Home / Blog / Beef


Aug 21, 2023Aug 21, 2023

Most grassland reseeding traditionally takes place in the autumn (August/September), with about one-third of reseeding occurring in late spring (April/May).

Autumn reseeding is the preferred option on many farms. This is due to reduced pressure on grass availability, increased availability of grazing ground after second-cut silage and the threat of drought has subsided.

However, as autumn progresses, the weather can change quickly so timing is critical. The aim for autumn reseeds is to have the ground reseeded before the first week in September. Delaying it until later on in September risks poor germination due to falling soil temperatures, deteriorating soil conditions - making it more difficult to establish a firm seed bed - as well as less opportunity to use a post-emergence spray and get a grazing in before the winter.

The target turnaround time for an autumn reseed should be 50-60 days. Therefore, farmers need to be picking the paddocks for reseeding and putting a grazing and spraying plan in place now. If the grass seed is to be sown by the first week of September, you can work back from this date.

If discing or power harrowing, leave three weeks from spraying off until tilling the ground. If ploughing, it’s okay to sow 10 days after spraying; in this situation, you would need to be spaying off before the 21st of August. A lot of surface thrash makes it more difficult to create a good seedbed. Farmers need to be able to remove as much trash as possible through either grazing or cutting at least five days after spraying. If removing thrash through grazing, avoid spraying off covers above 1100kg DM/ha, as getting livestock to graze covers above this will be difficult when sprayed.

Getting soil fertility correct is crucial if perennial ryegrass and clover is to establish well and persist after reseeding. Soil test for phosphorous (P), potassium (K) and pH (lime requirement) before reseeding. If ploughing, take another soil sample six months later to check that soil fertility hasn’t changed significantly since ploughing. Consult your advisor about a liming/fertiliser programme for the field to be reseeded that will bring the pH up to at least 6.3 (mineral soils) and the P and K indices up to soil index 3 and keep them there.

Use the Pasture Profit Index (PPI) to identify a suitable seed mix for your farm. The PPI is a variety selection tool used to identify the best varieties to sow when reseeding. The PPI expresses the relative differences between varieties for agronomic traits such as spring, summer and autumn herbage yield; herbage quality; silage yield; and grazing utilisation.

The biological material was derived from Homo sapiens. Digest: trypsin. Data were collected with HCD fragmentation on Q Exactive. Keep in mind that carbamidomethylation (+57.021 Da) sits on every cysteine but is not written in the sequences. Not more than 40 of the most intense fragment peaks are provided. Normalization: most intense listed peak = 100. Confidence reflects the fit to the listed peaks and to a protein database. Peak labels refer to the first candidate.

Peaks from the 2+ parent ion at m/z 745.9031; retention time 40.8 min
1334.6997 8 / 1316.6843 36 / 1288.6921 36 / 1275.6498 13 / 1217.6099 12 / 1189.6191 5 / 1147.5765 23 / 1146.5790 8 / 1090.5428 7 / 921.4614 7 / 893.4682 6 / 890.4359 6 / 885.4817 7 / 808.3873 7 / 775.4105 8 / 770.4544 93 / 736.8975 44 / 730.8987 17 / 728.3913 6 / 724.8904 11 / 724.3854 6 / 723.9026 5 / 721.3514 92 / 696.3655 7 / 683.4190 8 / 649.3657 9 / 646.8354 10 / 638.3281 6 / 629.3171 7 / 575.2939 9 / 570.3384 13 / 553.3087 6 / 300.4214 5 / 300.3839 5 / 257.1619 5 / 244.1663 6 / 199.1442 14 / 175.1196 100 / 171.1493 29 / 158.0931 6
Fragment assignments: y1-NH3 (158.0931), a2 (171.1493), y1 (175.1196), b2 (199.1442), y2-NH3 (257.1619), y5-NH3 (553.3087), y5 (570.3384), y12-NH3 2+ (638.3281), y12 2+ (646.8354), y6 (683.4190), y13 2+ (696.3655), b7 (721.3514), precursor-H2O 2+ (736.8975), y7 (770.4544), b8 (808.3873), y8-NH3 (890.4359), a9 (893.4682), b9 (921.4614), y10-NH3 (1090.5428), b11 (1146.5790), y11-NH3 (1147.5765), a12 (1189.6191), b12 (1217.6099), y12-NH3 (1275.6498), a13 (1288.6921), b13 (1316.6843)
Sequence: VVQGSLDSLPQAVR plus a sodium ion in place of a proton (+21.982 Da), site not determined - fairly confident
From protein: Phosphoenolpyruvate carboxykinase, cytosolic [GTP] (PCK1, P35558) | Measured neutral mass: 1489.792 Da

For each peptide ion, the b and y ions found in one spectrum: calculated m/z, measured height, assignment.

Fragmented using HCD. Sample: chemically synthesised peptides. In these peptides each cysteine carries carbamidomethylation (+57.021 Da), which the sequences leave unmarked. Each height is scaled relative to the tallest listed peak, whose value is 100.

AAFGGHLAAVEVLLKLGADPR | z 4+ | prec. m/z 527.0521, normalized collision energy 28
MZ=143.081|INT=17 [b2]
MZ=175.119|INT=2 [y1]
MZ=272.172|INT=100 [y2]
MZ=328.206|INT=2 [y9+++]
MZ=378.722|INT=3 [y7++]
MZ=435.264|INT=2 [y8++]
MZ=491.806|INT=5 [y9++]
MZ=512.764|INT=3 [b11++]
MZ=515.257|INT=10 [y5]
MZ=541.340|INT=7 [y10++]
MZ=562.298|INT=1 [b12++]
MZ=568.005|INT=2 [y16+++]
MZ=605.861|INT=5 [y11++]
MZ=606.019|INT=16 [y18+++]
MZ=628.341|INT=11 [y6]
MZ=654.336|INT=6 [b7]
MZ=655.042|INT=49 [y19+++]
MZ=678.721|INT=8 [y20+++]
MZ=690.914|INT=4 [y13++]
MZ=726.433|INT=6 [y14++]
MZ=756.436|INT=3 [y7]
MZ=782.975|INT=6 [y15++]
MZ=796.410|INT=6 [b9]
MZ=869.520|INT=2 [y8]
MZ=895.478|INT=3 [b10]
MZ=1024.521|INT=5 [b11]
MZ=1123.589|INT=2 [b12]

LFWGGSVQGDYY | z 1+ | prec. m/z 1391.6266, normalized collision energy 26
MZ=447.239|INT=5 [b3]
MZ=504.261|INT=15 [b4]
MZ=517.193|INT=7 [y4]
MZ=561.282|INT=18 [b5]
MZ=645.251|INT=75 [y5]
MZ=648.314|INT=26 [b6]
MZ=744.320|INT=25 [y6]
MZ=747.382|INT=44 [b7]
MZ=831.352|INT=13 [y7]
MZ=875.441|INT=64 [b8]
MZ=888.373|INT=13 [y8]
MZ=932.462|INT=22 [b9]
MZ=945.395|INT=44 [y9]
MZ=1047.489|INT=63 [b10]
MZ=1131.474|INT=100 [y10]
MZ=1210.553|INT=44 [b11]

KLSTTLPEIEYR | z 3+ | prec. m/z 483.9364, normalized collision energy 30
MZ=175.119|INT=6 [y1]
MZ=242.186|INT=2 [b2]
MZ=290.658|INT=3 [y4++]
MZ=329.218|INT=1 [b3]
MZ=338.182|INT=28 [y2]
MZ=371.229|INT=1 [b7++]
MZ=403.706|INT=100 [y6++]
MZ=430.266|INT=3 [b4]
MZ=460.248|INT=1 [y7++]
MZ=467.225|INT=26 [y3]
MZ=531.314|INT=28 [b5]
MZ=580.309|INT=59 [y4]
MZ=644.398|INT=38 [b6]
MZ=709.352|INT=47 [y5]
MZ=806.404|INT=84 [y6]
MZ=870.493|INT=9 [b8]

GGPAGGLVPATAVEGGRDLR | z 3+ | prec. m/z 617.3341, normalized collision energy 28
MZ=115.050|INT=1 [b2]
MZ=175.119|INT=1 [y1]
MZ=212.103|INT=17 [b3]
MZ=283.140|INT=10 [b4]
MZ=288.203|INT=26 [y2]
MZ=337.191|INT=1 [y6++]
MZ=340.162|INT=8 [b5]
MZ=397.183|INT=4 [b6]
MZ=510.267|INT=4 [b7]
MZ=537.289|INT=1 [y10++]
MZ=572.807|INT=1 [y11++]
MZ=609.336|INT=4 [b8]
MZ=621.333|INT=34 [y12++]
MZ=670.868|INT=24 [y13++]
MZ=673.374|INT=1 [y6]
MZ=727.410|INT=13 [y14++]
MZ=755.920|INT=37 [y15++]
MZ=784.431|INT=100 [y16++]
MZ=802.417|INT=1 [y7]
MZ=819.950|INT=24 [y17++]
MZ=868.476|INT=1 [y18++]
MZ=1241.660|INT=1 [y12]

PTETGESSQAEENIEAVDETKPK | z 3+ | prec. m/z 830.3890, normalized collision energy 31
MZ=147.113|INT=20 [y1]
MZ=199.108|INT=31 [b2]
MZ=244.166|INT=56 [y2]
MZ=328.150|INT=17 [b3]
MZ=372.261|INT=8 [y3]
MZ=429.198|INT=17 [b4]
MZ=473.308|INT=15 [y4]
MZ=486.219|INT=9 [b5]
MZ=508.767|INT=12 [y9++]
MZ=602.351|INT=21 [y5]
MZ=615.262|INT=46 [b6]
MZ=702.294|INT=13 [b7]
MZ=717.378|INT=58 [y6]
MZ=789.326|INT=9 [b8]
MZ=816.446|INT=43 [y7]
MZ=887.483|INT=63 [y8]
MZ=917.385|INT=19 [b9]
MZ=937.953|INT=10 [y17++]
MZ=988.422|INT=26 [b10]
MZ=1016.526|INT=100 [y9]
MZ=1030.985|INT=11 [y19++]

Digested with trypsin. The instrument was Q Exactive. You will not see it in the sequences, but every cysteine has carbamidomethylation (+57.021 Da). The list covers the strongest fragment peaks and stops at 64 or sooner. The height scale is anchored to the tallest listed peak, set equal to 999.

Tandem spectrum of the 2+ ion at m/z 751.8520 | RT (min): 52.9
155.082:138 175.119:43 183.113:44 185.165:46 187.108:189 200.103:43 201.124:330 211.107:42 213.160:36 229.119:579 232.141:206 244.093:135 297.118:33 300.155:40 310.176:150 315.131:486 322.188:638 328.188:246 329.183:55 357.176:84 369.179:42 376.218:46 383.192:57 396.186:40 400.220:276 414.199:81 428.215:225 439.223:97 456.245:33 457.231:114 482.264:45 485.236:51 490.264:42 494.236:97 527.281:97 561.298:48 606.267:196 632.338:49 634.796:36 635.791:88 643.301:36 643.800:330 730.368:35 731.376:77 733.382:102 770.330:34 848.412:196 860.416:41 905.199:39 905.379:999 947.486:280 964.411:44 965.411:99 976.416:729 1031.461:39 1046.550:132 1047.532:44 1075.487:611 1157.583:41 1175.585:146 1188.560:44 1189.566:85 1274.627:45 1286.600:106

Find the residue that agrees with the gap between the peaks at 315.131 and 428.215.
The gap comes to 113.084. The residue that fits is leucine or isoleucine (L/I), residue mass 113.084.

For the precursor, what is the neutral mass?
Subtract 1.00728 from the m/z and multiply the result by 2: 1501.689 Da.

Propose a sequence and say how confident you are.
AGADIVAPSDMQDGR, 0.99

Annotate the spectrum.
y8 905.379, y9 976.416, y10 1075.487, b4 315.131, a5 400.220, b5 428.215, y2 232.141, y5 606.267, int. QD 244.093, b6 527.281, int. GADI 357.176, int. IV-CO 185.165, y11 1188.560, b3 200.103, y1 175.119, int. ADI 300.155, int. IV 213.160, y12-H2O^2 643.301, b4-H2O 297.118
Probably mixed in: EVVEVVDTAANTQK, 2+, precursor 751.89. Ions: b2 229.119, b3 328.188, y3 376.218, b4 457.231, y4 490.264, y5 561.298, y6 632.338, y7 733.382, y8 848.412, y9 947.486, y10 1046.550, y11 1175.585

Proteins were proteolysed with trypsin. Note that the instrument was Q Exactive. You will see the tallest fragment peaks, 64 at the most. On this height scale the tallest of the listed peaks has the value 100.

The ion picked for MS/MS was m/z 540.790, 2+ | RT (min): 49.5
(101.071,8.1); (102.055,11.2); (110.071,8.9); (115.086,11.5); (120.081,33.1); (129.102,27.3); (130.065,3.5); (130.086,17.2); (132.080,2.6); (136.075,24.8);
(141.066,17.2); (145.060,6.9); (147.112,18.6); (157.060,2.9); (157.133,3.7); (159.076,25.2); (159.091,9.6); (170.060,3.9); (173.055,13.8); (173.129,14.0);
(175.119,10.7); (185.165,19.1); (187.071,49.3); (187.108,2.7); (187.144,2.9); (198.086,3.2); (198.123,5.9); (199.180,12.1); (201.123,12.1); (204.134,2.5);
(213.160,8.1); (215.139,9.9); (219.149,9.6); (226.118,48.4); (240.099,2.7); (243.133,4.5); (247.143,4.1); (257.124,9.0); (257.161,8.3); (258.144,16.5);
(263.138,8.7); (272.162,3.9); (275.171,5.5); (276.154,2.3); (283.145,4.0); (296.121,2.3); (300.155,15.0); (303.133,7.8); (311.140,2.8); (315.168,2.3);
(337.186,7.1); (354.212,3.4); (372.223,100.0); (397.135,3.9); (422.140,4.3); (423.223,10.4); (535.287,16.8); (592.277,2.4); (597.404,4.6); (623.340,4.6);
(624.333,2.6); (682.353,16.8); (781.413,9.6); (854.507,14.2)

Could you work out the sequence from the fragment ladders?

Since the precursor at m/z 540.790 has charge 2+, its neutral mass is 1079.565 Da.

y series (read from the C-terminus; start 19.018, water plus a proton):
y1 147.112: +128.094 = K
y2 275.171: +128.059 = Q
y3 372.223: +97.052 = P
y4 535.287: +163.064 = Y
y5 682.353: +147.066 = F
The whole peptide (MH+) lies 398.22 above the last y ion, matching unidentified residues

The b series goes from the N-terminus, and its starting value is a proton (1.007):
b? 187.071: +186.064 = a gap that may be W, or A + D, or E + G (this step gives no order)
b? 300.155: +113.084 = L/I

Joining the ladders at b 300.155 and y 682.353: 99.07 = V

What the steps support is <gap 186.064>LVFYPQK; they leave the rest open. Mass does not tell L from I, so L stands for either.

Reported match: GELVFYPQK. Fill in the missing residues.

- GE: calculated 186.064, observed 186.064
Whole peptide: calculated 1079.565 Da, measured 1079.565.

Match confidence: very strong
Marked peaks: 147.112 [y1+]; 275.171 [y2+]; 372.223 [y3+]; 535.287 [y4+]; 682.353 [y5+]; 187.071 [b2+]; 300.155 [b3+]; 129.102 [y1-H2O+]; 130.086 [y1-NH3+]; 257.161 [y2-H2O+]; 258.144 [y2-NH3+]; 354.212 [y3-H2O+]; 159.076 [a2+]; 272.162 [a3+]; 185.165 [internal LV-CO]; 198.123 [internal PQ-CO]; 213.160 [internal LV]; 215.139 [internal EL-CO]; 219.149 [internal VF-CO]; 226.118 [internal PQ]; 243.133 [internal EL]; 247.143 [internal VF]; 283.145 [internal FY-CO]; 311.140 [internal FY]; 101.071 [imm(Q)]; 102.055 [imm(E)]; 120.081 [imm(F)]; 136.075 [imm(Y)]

Seed mixtures that have varieties that are not on the PPI should not be used, as these varieties failed to reach the minimum standard of performance. For silage reseed mixes, choose varieties that score highly on the silage sub index. Be mindful, however, to keep the heading date range to about 6-7 days. Reseeds that are destined for grazing should score highly on traits such as grazing utilisation, quality and spring and autumn herbage production.

The number of varieties sown in a mix should be limited to a maximum of four. Mixtures that contain many varieties can dilute the performance of the better varieties in a mix. Combining diploids and tetraploids in a mixture will create a dense, high-quality sward, but ensure you select cultivars which express high performance in the key traits on the PPI.

When selecting white clover cultivars to sow, use the Department of Agriculture, Food and the Marine Recommended List. Small and medium-leaved cultivars are best suited to intensive grazing systems, with large leaf clovers more suited to silage-based systems.

Sowing in the autumn can reduce the chances of a successful establishment, as soil temperatures are on the decline. At this time of the year, it is more difficult for clover to compete with the grass. If yiu are planning on incorporating clover in the autumn, the earlier the better.

The use of white clover in grass mixtures has the potential to offset up to 150-200kg N/ha per hectare, as well as improving weight gains when cattle are at grass. In general, to establish a sward with >25% white clover, which is the level required for an animal production benefit, 1.5-2kg/ac of white clover should be included in the seed mix.

How paddocks are prepared for reseeding depends on soil type, amount of underlying stone and machine/contractor availability. There are four main different cultivation and sowing methods available. All methods, when completed correctly, are equally effective.

Table 1: Cultivation methods

Apply a post emergence weed spray when the grass is at the 2-3 leaf stage, this is usually 5-6 weeks after sowing. In the autumn, docks and chickweed are the two most critical weeds to control so make sure you use a spray that is effective against both these weeds. If clover is sown, make sure to use a clover-safe spray. It is important that autumn reseeds are grazed before the first winter. Graze the new reseed as soon as the plants do not pull out of the ground, approximately 700-1,000kg DM/ha. Calves or young stock are a good option for the first grazing, particularly during poor grazing conditions.

This article first appeared on Agriland as part of the Teagasc DairyBeef 500 Summer Beef Series. For more information on the DairyBeef 500 Campaign, click here.

Also read: It has been a tricky grass year for DairyBeef 500 farmer Irvine Allen

Also read: Winter fodder situation on DairyBeef 500 farms

Also read: Growing and refining a calf-to-beef system in Co. Mayo

Table 1: Cultivation methods